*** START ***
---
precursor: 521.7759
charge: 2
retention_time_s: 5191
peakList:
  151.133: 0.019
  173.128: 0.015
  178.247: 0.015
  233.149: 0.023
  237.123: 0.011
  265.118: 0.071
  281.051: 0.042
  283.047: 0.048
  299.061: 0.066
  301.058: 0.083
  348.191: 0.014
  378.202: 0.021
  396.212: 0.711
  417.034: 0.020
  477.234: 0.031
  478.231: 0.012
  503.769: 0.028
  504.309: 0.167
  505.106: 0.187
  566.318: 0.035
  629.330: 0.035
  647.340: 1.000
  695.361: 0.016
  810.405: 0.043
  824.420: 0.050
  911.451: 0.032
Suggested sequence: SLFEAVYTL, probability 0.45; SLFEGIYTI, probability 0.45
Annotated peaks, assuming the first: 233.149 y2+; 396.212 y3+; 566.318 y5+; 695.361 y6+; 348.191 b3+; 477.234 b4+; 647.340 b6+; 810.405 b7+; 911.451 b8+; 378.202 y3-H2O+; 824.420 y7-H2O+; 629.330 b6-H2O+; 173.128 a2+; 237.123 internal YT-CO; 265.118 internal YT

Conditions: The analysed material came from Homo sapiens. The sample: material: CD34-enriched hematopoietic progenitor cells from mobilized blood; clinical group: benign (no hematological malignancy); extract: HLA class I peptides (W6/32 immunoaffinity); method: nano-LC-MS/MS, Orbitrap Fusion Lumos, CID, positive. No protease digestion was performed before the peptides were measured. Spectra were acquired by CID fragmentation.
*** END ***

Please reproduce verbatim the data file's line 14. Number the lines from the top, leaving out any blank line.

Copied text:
  299.061: 0.066